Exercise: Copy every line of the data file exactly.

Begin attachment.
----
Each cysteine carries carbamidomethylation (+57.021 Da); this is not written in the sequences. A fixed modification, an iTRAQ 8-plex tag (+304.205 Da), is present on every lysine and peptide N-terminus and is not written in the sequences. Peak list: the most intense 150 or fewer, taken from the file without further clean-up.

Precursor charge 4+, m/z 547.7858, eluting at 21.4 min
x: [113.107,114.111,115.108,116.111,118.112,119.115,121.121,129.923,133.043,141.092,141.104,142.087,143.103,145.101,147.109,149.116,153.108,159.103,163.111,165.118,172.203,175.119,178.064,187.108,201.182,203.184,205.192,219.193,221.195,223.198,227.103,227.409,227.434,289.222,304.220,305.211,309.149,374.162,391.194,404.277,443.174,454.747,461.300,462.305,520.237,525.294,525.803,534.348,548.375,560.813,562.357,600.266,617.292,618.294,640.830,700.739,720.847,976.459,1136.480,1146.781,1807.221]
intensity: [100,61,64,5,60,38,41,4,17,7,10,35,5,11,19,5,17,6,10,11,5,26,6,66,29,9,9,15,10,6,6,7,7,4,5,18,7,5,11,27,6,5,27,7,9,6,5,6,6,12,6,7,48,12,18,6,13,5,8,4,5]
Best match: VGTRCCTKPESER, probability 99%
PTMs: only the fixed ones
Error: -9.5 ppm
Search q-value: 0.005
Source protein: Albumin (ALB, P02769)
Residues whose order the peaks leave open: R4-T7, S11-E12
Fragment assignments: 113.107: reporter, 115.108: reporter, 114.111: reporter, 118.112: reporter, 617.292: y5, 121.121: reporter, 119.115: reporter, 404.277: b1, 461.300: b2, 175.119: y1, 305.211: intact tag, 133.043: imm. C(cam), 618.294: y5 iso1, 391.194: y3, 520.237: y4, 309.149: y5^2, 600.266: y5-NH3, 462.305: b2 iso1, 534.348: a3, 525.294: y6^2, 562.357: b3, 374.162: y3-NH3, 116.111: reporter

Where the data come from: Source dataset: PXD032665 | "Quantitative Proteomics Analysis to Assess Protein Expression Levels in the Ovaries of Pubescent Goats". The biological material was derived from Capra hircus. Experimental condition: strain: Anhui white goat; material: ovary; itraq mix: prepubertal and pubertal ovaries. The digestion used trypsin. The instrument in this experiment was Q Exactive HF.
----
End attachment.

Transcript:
Each cysteine carries carbamidomethylation (+57.021 Da); this is not written in the sequences. A fixed modification, an iTRAQ 8-plex tag (+304.205 Da), is present on every lysine and peptide N-terminus and is not written in the sequences. Peak list: the most intense 150 or fewer, taken from the file without further clean-up.

Precursor charge 4+, m/z 547.7858, eluting at 21.4 min
x: [113.107,114.111,115.108,116.111,118.112,119.115,121.121,129.923,133.043,141.092,141.104,142.087,143.103,145.101,147.109,149.116,153.108,159.103,163.111,165.118,172.203,175.119,178.064,187.108,201.182,203.184,205.192,219.193,221.195,223.198,227.103,227.409,227.434,289.222,304.220,305.211,309.149,374.162,391.194,404.277,443.174,454.747,461.300,462.305,520.237,525.294,525.803,534.348,548.375,560.813,562.357,600.266,617.292,618.294,640.830,700.739,720.847,976.459,1136.480,1146.781,1807.221]
intensity: [100,61,64,5,60,38,41,4,17,7,10,35,5,11,19,5,17,6,10,11,5,26,6,66,29,9,9,15,10,6,6,7,7,4,5,18,7,5,11,27,6,5,27,7,9,6,5,6,6,12,6,7,48,12,18,6,13,5,8,4,5]
Best match: VGTRCCTKPESER, probability 99%
PTMs: only the fixed ones
Error: -9.5 ppm
Search q-value: 0.005
Source protein: Albumin (ALB, P02769)
Residues whose order the peaks leave open: R4-T7, S11-E12
Fragment assignments: 113.107: reporter, 115.108: reporter, 114.111: reporter, 118.112: reporter, 617.292: y5, 121.121: reporter, 119.115: reporter, 404.277: b1, 461.300: b2, 175.119: y1, 305.211: intact tag, 133.043: imm. C(cam), 618.294: y5 iso1, 391.194: y3, 520.237: y4, 309.149: y5^2, 600.266: y5-NH3, 462.305: b2 iso1, 534.348: a3, 525.294: y6^2, 562.357: b3, 374.162: y3-NH3, 116.111: reporter

Where the data come from: Source dataset: PXD032665 | "Quantitative Proteomics Analysis to Assess Protein Expression Levels in the Ovaries of Pubescent Goats". The biological material was derived from Capra hircus. Experimental condition: strain: Anhui white goat; material: ovary; itraq mix: prepubertal and pubertal ovaries. The digestion used trypsin. The instrument in this experiment was Q Exactive HF.